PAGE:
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Thursday, July 12, 2018

The Insanity Defense: Good v. Evil or Sane v. Insane?

     On July 21, 2011, 32-year-old Anders Behring Breivik set off a bomb in Oslo, Norway that killed eight. Breivik, later that day, opened fire at a summer camp on Utoya Island, killing sixty-nine people, most of whom were children. Breivik's bombing and shooting spree also injured 151 in the city and on the island. The mass murderer surrendered without incident to a SWAT team that showed incredible restraint.

     After confessing to the bombing and shooting spree, Breivik told his interrogators that he was a commander of a resistance movement aimng to overthrow European governments and replace them with "patriotic" regimes that will deport Muslim immigrants.

     A pair of psychiatrists, on thirteen visits, spent 36 hours talking with Breivik. The doctors concluded that because Breivik was a paranoid schizophrenic, he was not a proper candidate for conviction and imprisonment as a criminal. A forensic panel representing the district court will make the final ruling on Breivik's mental condition and whether he should be brought to justice as a mass murderer.

     As it stands, because Breivik "lost touch with reality," the criminal justice system in Norway will treat the murders not as crimes, but as symptoms of this killer's mental illness. These victims, in other words, were killed by paranoid schizophrenia, not an evil, cold-blooded murderer.

     Norwegian critics of the decision not to try Breivik as a criminal defendant called attention to the extensive planning and gruesome efficiency characterizing Breivik's slaughter of his helpless victims. In the opinion of the Swedish forensic psychiatrist Anders Forsman, Breivik carried out his murderous mission in a rational way. He was, in Forsman's words, an "efficient killing machine."

     Norway has a rather lenient legal insanity defense doctrine that merely requires that a defendant be in a state of psychosis during the commission of the crime. It is therefore not surprising that Norway has a tradition of not criminally punishing defendants who are adjudicated mentally ill.

     Had Anders Breivik embarked on his murderous rampage in the United States, he'd have almost no chance of successfully raising the insanity defense. This is because in America, most states operate under the M'Naghten Rule. Under this doctrine of legal insanity, a criminal defendant is not insane unless: "At the time of the commission of the act, the defendant was laboring under such a defect of reason, from disease of the mind, as not to know the nature and quality of the act he was doing, or if he did know it, that he did not know what he was doing was wrong." Popularly referred to as the "right/wrong test," a defense attorney has to prove by a preponderance of the evidence, that his client did not realize the act in question was wrong. Regardless of how mentally ill defendants are, almost all of them knew that what they were doing was wrong. In other words, in most states, merely because a criminal defendant has been diagnosed a paranoid schizophrenic is not enough. For this reason, very few defendants succeed in being found not guilty by reason of insanity. In the United States, the law requires a degree of mental impairment that in reality doesn't exist.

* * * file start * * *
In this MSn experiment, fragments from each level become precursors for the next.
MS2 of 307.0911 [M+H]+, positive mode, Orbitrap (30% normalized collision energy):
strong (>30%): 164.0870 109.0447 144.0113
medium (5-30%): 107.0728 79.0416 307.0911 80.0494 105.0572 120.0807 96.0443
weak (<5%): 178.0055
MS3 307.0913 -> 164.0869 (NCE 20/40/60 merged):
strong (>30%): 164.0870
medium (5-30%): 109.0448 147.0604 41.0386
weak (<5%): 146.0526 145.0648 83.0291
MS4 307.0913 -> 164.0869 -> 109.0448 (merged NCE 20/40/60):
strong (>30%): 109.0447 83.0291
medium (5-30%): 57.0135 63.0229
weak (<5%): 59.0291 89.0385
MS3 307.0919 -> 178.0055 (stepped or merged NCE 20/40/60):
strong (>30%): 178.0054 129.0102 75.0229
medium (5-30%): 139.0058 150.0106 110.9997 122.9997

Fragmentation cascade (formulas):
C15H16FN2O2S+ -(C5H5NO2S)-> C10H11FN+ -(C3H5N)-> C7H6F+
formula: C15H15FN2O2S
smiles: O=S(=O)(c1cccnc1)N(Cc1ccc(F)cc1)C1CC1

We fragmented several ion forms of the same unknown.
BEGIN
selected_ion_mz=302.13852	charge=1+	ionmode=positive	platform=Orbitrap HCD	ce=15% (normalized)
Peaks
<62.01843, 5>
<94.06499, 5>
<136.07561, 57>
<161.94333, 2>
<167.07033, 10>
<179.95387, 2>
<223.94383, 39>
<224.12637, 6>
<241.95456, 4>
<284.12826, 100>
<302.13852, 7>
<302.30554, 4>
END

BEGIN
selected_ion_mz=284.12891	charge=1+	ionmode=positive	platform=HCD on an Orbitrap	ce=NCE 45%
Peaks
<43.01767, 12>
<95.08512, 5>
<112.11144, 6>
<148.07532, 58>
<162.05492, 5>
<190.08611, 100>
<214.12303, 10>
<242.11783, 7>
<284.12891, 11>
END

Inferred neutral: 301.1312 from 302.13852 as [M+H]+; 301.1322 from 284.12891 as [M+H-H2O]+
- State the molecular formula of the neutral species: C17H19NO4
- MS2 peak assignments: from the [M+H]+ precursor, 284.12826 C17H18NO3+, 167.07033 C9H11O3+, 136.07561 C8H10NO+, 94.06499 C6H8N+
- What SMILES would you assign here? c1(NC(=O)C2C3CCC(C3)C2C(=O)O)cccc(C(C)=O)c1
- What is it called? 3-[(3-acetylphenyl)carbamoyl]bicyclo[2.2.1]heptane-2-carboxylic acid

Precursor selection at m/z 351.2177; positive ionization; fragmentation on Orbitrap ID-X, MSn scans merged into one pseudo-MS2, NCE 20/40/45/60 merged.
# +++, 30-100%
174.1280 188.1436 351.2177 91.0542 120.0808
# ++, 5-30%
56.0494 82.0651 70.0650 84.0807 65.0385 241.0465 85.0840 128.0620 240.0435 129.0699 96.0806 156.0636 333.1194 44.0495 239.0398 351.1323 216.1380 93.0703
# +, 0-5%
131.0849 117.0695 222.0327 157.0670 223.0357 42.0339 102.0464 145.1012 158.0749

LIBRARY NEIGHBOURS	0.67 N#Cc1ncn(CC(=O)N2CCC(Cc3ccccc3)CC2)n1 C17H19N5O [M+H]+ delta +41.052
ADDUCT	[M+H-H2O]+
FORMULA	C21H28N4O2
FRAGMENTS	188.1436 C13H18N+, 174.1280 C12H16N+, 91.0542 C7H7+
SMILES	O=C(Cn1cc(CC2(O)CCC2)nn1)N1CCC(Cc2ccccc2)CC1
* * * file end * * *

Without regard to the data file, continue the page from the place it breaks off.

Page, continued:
Serial killers like Ted Bundy are rarely found not guilty by reason of insanity. The Unabomber Ted Kaczinsky, diagnosed as a paranoid schizophrenic, was convicted of murder in 1996 and sent to prison. It is doubtful that Jared Loughner, the mental case that wounded Congresswoman Gabrielle Giffords and killed six others, will end up in a facility for the criminally insane instead of prison.

     In the United States, jurors are not comfortable with finding mentally ill serial killers and mass murderers not guilty for any reason. They don't completely trust the social scientific findings of psychiatrists who testify for the defense. And jurors don't want to replace the concept of good and evil with sane and insane. Serial killers and mass murderers, to jurors, while obviously mentally ill, are still evil and dangerous people. In America, evil people who murder, are going to be punished criminally. That doesn't mean, however, that they don't receive medical attention in prison. But it does mean, whether "rehabilitated" or not, they are never getting out.

     John Hinckley, Jr. the nut who shot President Ronald Reagan in 1981, was found not guilty by reason of insanity. This is because he was tried in federal court which applies a different standard of legal insanity. In 2016, Hinckley's was released permanently from the mental institution so he could live with or near his mother in Williamsburg, Virginia. The man who tried to kill the president of the United States is a free man.  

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